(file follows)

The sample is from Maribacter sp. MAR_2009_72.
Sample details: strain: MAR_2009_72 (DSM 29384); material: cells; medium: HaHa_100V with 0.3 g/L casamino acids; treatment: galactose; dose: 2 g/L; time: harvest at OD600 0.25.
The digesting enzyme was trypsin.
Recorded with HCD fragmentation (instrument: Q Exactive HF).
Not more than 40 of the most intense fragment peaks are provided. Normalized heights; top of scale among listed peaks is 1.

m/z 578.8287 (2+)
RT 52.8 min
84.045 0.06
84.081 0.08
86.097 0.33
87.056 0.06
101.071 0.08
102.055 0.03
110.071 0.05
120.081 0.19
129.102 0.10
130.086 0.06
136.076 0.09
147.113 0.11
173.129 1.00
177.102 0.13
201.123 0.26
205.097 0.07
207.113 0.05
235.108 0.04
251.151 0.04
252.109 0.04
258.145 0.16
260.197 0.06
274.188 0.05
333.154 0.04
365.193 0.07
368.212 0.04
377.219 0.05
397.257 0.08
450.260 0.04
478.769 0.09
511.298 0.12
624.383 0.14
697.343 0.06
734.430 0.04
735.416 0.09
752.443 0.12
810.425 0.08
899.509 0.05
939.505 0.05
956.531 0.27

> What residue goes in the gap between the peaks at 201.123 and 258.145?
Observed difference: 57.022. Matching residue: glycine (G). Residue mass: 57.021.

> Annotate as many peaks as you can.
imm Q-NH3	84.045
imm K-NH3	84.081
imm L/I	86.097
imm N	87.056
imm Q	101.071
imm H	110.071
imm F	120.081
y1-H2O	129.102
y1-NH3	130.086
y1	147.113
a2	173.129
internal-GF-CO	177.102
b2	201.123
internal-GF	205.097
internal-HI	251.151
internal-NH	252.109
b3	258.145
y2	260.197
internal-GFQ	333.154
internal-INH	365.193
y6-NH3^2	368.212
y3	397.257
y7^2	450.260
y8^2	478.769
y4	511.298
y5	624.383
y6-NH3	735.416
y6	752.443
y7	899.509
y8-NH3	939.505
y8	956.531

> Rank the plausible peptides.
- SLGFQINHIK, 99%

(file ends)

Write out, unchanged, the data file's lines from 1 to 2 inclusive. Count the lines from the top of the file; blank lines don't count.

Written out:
The sample is from Maribacter sp. MAR_2009_72.
Sample details: strain: MAR_2009_72 (DSM 29384); material: cells; medium: HaHa_100V with 0.3 g/L casamino acids; treatment: galactose; dose: 2 g/L; time: harvest at OD600 0.25.